Cynthia’s House of Cards: Dial “B” For “Blackmail”

UPDATE #3: Republican radio host Michael “Brownie” Brown throws down:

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UPDATE #2: Roll Call’s Emily Cahn writes Cynthia Coffman’s political epitaph:

State Attorney General Cynthia Coffman, along with former Rep. Tom Tancredo, R-Colo., tried to oust state Republican Party Chairman Steve House, according to multiple local reports. The two reportedly threatened to reveal — what House said were false claims — that he cheated on his wife if he didn’t step down.

Coffman was often mentioned as a possible Bennet challenger, especially after her husband, Colorado GOP Rep. Mike Coffman, decided against running earlier this month. The congressman was courted by both local and national Republicans, who viewed him as their best shot at defeating Bennet next fall.

But Cynthia Coffman’s involvement in the state party dust-up likely takes her off the table as Republicans search for a challenger. [Pols emphasis] And she’s the second potential recruit to receive negative headlines in the past few weeks.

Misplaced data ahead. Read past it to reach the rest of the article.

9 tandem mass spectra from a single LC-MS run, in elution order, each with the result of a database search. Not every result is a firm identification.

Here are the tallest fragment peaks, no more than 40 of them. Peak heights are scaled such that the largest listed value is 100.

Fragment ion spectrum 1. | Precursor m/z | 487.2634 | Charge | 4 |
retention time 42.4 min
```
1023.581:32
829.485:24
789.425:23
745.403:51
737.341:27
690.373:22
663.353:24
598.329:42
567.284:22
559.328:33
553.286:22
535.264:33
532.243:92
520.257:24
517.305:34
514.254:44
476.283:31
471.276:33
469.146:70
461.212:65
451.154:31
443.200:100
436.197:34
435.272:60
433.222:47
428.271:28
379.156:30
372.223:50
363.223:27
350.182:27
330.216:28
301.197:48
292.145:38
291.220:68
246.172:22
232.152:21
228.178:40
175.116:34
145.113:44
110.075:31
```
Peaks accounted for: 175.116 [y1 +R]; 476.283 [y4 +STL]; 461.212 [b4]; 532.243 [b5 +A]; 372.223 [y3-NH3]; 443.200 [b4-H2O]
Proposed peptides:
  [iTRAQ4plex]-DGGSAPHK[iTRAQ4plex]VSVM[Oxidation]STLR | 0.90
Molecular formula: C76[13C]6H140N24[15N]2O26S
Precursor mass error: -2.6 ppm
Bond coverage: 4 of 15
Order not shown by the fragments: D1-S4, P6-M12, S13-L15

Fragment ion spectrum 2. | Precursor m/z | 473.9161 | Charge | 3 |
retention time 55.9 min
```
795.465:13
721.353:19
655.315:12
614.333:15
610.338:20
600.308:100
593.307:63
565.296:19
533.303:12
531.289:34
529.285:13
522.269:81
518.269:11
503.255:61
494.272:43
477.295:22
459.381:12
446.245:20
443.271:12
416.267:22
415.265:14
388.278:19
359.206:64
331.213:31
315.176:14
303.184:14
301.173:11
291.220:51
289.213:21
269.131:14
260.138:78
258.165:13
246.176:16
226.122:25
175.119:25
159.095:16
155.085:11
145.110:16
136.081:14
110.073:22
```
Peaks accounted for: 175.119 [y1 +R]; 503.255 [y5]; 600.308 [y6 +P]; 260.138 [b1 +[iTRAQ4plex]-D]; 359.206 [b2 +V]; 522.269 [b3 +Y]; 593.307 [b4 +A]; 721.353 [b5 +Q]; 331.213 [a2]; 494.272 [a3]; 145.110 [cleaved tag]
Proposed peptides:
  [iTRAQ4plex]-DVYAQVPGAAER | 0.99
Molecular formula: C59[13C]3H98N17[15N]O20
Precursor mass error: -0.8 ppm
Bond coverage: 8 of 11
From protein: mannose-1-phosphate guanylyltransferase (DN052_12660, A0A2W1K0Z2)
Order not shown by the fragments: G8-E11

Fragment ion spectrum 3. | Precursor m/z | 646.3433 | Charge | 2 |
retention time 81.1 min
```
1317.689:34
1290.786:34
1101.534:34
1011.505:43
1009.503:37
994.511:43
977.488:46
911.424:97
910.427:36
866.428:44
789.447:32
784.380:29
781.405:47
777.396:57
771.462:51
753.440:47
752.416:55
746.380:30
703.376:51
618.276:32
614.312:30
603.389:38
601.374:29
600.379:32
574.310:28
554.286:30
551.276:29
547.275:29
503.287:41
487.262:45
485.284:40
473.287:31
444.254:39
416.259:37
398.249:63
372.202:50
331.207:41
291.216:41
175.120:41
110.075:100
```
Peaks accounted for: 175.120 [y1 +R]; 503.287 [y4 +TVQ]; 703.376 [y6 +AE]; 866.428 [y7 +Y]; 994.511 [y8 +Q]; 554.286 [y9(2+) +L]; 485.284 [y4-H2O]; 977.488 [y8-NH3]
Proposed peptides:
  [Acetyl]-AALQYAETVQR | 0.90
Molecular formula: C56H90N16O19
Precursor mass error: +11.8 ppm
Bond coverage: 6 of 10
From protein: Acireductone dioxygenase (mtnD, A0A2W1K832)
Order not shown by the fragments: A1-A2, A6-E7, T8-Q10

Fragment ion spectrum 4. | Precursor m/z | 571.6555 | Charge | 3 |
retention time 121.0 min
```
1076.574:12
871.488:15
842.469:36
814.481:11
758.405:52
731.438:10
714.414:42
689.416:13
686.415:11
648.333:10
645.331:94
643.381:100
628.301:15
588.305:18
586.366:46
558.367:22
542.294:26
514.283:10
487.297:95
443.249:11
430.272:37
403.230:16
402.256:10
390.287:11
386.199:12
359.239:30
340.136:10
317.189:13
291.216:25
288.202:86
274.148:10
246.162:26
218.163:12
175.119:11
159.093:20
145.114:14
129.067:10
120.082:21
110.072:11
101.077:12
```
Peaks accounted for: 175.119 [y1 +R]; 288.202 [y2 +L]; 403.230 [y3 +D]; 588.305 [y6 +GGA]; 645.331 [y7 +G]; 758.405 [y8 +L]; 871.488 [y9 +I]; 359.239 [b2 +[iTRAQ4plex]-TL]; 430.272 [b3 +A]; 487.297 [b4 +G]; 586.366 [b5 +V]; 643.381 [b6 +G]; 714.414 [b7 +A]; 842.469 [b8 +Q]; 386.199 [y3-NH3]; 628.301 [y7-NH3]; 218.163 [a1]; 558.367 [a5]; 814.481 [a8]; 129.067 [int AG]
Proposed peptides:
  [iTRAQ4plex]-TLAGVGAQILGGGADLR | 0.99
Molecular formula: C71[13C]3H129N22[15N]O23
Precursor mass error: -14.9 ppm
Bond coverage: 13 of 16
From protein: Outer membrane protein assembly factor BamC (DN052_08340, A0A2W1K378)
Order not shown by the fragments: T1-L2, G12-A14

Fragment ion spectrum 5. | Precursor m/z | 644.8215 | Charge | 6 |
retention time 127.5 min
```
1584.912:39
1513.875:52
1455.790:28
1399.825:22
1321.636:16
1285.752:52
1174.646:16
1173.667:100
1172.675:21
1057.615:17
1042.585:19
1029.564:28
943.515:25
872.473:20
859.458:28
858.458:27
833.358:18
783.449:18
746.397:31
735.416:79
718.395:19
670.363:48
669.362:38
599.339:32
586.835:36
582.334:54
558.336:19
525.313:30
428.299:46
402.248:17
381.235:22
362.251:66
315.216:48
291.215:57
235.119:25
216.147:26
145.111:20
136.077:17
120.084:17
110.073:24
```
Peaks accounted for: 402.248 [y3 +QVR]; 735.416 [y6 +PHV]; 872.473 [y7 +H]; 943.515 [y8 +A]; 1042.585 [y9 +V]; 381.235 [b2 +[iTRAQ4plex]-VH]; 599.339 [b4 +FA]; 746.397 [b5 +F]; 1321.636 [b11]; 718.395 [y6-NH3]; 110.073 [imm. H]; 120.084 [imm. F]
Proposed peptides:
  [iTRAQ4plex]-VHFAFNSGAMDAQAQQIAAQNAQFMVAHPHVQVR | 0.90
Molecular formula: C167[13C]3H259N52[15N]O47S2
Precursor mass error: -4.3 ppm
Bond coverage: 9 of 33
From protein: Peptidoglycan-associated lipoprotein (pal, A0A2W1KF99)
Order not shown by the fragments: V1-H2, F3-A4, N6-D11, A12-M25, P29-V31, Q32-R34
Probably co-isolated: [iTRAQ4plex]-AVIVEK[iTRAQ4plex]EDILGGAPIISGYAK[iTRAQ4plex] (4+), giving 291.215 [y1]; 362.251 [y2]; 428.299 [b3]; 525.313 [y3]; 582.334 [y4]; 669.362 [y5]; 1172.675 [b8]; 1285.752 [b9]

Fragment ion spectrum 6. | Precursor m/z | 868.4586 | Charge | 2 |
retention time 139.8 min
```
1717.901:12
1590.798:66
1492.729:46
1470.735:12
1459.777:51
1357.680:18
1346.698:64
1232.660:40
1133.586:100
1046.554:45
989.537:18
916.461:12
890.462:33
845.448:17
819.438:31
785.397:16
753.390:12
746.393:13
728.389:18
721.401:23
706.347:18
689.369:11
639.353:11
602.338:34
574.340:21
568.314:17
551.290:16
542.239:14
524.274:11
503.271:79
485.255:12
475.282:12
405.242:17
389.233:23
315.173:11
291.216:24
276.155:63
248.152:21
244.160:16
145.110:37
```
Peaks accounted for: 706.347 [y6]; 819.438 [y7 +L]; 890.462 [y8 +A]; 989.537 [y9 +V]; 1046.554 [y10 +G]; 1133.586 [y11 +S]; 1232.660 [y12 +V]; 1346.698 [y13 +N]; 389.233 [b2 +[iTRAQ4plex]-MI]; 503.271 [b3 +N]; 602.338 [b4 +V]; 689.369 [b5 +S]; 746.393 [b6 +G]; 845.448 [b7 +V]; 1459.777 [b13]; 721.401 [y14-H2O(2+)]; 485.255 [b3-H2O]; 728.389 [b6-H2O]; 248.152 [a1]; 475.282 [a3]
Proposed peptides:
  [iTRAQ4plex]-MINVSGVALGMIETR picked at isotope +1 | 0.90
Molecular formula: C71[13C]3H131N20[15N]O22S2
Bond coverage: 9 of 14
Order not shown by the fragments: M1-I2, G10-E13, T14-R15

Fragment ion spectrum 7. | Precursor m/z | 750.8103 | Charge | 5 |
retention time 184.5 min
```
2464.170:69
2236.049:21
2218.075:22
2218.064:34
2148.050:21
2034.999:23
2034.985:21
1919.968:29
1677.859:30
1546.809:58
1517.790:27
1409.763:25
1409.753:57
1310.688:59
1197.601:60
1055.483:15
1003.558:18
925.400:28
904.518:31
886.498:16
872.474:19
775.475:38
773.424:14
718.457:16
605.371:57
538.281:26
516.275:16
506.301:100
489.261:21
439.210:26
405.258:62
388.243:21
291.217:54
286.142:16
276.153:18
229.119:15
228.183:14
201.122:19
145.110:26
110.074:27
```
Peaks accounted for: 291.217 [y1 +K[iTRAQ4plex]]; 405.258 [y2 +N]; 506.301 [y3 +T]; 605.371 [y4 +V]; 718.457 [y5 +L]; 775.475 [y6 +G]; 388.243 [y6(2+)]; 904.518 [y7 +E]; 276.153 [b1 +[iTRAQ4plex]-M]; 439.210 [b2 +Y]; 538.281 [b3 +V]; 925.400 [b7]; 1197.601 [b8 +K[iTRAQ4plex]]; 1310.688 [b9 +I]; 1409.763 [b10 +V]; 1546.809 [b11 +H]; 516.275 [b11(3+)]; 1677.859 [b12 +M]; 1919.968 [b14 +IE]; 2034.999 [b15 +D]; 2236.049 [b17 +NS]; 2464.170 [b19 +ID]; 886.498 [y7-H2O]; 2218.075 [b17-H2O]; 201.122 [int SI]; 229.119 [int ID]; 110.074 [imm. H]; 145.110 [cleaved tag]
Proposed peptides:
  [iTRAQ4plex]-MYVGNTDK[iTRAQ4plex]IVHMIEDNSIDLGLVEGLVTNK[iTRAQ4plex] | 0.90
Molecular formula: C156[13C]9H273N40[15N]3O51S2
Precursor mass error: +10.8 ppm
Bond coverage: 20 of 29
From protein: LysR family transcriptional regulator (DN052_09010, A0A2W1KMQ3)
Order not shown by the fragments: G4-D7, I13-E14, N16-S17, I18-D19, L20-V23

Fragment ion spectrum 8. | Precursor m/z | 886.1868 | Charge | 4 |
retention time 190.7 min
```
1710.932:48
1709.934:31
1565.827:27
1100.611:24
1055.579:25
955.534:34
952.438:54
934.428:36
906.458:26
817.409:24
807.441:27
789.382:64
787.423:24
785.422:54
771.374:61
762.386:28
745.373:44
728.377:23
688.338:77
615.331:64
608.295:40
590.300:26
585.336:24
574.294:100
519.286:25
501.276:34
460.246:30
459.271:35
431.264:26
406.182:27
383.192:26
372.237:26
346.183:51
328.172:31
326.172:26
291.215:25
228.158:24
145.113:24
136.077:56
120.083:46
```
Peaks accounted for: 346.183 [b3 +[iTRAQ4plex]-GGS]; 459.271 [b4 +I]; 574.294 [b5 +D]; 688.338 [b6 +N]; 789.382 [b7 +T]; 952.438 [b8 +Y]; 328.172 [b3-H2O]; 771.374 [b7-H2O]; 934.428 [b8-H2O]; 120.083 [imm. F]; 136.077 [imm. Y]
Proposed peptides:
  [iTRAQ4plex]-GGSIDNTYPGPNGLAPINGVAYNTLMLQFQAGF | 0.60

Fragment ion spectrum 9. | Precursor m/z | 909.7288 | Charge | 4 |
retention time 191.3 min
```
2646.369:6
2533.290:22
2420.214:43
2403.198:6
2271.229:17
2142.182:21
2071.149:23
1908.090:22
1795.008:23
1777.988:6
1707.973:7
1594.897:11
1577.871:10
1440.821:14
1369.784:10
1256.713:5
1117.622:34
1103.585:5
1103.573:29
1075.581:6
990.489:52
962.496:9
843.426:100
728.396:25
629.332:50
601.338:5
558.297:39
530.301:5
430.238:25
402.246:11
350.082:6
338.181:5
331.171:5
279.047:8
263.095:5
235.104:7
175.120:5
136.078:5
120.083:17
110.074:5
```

And if that’s not enough, check out how the story ends–a hard red-on-red jab at both Coffmans:

“The Coffmans, both Cynthia and Congressman Coffman, came with a lot of unknowns and risks, and I think that was one of the reasons why it wasn’t a bad thing that they both decided not to run for Senate,” said one national Republican operative. “I think behind the scenes this is sort of a scary public display of what the rumors had been; it’s pretty troubling that the attorney general is going around threatening people.” [Pols emphasis]

Wow, folks. This is a major disaster.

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harveyhoc

UPDATE: An unrepentant statement this afternoon from one of the ringleaders of Steve House’s attempted ouster, Pueblo County GOP chair Becky Mizel: